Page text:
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Have any studies been done of students' motives for being students at universities?

At one extreme there are those who want to study at a university in disregard of the disapproval of their parents and friends and everyone else. At an opposite extreme are those who are there only because of the expectations of others. And there are those who regard study at a university only as a price of a job they hope to get later.

Do any hard data exist on the proportions in each of these groups or on whether some other motivations exist?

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    Among the motivations, I think you overlooked those who become students at universities because they want to learn more about something of interest ;-) – Massimo Ortolano Nov 19 '16 at 19:53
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    @MassimoOrtolano : I didn't overlook those; they're included in my first group. – Michael Hardy Nov 19 '16 at 20:11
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    @MichaelHardy What if their parents and friends approve of them studying at university? Are they still in the first group? – kmm Nov 19 '16 at 22:30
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    Anecdotal motivations that I can't post as an answer: I'm the first person in my family to go to university. I am here because I don't like the stagnancy of the "working American". I don't like the little bubbles people put themselves in, unaware of the world around their immediate self. I'm here because I want to learn in order to affect change in life beyond myself - other countries, cultures, bettering the world and future young people. My best friend from high school wants to major in computer science to get a high-paying job so he can enjoy his life. So, very different motivations. – Chris Cirefice Nov 20 '16 at 3:44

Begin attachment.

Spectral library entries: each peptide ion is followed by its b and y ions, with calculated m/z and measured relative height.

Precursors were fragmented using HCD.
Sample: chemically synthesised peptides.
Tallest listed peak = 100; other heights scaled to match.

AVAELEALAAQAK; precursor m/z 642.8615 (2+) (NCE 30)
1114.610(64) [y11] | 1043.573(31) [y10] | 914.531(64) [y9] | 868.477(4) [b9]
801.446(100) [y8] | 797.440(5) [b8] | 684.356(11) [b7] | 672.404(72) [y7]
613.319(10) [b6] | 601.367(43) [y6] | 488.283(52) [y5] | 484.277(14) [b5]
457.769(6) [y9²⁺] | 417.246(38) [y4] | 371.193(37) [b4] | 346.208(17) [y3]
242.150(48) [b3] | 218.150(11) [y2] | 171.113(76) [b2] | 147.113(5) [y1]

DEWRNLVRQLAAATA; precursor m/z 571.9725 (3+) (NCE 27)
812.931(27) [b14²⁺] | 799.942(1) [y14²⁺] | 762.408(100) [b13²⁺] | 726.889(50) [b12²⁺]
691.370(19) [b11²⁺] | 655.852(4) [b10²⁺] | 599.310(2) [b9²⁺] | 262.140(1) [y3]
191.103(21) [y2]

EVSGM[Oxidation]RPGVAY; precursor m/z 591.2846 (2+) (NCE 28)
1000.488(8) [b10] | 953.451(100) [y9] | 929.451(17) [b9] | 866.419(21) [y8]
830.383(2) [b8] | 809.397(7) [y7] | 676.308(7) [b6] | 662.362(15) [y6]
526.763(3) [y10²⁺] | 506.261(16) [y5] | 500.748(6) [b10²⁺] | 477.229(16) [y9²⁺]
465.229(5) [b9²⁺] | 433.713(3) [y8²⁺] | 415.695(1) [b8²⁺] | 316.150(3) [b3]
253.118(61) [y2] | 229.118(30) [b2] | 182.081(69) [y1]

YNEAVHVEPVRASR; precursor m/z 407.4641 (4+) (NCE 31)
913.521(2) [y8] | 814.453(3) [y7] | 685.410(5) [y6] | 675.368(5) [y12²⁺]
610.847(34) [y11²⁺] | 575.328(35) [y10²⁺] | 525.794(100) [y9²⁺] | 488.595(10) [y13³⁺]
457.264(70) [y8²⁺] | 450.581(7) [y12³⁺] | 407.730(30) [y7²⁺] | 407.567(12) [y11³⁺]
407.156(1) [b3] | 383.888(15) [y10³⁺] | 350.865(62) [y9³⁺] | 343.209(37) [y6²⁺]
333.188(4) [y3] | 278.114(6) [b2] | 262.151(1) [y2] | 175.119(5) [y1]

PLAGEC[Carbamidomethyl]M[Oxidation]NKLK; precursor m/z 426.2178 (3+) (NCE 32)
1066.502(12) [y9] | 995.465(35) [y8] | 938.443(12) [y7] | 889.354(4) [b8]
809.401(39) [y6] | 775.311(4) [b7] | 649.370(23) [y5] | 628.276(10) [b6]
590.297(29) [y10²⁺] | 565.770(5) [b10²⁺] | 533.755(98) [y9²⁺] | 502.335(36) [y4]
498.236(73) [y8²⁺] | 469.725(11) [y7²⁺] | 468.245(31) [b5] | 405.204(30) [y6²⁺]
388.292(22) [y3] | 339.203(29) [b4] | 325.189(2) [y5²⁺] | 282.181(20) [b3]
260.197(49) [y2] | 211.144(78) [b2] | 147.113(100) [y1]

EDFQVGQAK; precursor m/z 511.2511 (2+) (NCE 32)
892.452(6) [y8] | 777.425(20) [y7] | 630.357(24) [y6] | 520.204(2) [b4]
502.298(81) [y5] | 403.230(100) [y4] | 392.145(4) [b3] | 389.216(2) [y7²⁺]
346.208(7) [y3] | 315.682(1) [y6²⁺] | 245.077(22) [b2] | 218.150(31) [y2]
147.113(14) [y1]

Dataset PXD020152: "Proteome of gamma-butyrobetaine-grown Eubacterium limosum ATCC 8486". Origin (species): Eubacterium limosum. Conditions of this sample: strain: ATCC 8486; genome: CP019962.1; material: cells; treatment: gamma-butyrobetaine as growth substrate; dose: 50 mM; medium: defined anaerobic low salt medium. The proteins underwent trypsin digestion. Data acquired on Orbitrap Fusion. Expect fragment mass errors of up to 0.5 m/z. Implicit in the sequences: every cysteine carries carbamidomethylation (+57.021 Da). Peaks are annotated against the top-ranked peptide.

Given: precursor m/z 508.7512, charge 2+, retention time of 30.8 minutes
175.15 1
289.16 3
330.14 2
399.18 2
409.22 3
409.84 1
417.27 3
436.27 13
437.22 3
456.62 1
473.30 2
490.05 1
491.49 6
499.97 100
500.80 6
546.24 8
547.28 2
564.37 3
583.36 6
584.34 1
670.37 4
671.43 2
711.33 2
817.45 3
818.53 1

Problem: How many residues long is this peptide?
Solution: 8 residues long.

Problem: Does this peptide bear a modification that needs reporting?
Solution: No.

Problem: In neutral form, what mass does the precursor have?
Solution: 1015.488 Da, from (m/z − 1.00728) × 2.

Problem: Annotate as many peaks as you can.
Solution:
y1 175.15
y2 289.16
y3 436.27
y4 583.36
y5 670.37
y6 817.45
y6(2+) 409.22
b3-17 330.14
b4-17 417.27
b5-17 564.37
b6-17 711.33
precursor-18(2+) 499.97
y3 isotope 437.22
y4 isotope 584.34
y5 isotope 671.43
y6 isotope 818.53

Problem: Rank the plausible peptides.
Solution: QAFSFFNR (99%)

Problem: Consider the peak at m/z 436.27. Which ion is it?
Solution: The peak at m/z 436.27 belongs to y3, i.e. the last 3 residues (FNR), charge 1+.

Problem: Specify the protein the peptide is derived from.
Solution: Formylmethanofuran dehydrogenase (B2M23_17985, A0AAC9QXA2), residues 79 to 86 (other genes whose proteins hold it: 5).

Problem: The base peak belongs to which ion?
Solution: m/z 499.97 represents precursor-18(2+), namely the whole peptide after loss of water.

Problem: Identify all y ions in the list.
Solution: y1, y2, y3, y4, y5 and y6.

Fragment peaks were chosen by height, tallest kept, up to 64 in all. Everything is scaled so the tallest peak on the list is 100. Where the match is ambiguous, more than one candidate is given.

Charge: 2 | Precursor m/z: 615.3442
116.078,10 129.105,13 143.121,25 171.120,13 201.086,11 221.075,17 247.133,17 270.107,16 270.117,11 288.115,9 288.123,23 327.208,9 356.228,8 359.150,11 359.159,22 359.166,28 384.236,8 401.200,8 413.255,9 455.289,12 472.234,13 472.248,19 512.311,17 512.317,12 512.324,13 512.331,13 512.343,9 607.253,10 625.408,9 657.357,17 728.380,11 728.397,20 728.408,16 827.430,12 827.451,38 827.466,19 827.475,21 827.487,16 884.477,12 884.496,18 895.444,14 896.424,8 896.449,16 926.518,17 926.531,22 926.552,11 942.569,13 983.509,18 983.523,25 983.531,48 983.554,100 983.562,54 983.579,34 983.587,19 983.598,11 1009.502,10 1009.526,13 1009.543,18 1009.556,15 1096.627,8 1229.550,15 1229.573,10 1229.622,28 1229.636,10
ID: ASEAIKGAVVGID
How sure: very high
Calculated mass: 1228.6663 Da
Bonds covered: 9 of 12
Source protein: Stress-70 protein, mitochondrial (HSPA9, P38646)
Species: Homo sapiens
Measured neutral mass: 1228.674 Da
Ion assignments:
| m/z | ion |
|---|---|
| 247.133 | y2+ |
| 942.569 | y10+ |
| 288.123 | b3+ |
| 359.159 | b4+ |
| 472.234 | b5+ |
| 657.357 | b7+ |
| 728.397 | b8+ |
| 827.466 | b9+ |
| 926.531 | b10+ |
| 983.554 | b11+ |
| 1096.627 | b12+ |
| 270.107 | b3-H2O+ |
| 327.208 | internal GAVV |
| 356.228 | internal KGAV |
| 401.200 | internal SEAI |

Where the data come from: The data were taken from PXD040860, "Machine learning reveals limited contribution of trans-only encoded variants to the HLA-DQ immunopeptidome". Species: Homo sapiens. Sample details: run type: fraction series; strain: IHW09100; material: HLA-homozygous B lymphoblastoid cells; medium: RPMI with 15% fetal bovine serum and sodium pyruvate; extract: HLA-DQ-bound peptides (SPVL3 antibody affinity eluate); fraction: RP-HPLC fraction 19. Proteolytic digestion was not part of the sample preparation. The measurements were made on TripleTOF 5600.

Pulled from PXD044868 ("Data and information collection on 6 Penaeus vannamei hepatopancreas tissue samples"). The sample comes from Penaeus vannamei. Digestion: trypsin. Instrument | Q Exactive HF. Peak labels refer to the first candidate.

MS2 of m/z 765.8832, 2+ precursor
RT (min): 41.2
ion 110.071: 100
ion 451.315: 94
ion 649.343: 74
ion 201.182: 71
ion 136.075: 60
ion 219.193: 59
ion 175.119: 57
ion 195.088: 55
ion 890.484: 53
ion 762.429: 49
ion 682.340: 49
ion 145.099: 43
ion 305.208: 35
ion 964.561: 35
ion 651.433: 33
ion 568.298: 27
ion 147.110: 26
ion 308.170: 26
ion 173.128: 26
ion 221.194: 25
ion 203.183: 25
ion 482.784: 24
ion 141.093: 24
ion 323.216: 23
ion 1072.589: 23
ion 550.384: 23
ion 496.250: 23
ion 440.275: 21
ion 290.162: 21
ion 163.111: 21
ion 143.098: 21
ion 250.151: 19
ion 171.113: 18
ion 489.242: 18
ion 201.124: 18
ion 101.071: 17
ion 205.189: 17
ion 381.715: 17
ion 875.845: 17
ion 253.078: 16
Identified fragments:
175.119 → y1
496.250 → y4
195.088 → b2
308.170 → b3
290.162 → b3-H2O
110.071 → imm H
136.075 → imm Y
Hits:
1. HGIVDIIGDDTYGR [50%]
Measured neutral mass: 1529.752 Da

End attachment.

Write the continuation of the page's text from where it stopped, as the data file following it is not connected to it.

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    You would also be surprised at the number of (new college) students who don't even know the reason why they are in school. In such a survey, "I am here because I don't know what else to do" option should be available. – Fixed Point Nov 20 '16 at 6:48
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This is an active area of inquiry in US academia, as market research for admissions departments and also as part of the larger investigation into student "success". Our dean likes to remind us that the main reason for going to college used to be "to get an education" but now it's "to get a job" (and thus we need to be more get-a-job focused). I don't actually know which study he's quoting, but an article out this month seems to support his contention.

Twenge and Donnelly have published a retrospective study of students entering college between 1971 and 2014 surveying the students' reasons for pursuing higher education. From the abstract:

Millennials (in college 2000s–2010s) and Generation X (1980s–1990s) valued extrinsic reasons for going to college (“to make more money”) more, and anti-extrinsic reasons (“to gain a general education and appreciation of ideas”) less than Boomers when they were the same age in the 1960s–1970s.